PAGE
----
Avoid using standard templates in PowerPoint. Search hundreds of more professional templates on the Microsoft website by using the ‘Browse for Themes’ tab under ‘Design’ in PowerPoint. If you’re game for something more exciting, try Prezi. Prezi is a web-based software that uses motion zoom and spatial relationships to bring your content to life. I’ve tried it myself and it never fails to awe my audience. It has now become popular in schools and businesses as it is more eye-catching and engaging and it offers unique features that are not present in PowerPoint. The good thing is that it is free and simple to use.
Balanced colour scheme
Choose a colour scheme that is not too gaudy or, in contrast, too pale. Have a mixture and play around with different shades of the primary colours. A balanced colour scheme together with good contrast between text and background not only makes your slides more vibrant and trendier, but also presents your important texts in a more prominent and effective manner.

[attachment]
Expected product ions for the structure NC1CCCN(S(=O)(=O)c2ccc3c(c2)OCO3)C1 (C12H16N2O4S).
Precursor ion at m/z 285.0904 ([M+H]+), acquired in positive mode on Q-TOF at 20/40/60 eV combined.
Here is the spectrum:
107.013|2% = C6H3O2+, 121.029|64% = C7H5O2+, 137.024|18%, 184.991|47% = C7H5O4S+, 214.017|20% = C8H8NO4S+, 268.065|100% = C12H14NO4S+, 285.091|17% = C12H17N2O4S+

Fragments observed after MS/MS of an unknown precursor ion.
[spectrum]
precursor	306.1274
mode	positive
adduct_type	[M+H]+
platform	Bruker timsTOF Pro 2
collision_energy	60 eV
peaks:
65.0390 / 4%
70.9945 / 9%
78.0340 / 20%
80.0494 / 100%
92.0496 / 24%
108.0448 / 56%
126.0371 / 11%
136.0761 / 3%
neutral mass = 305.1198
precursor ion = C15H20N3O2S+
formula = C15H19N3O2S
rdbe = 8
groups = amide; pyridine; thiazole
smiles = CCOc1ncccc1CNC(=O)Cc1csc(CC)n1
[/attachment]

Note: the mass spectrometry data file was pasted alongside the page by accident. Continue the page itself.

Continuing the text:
Suitable fonts and sizes
Depending on the type of presentation, choose fonts which are clear and not too fancy or complicated such that the audience cannot read it fast enough. The size matters too as you have to consider those who sit far away from the screen or those at the corners. Distinguish font size (and colour) for the headings, subheadings and the normal texts. Bold, italics and underlines are some ways to highlight the most important information. You can also animate your fonts and texts by using the ‘entrance effects’, ‘emphasis effects’ and ‘exit effects’ in PowerPoint. Whatever you do, be consistent throughout the whole presentation. Using different fonts for each slide may appear too cluttered and confusing to the viewers.
Amount of Text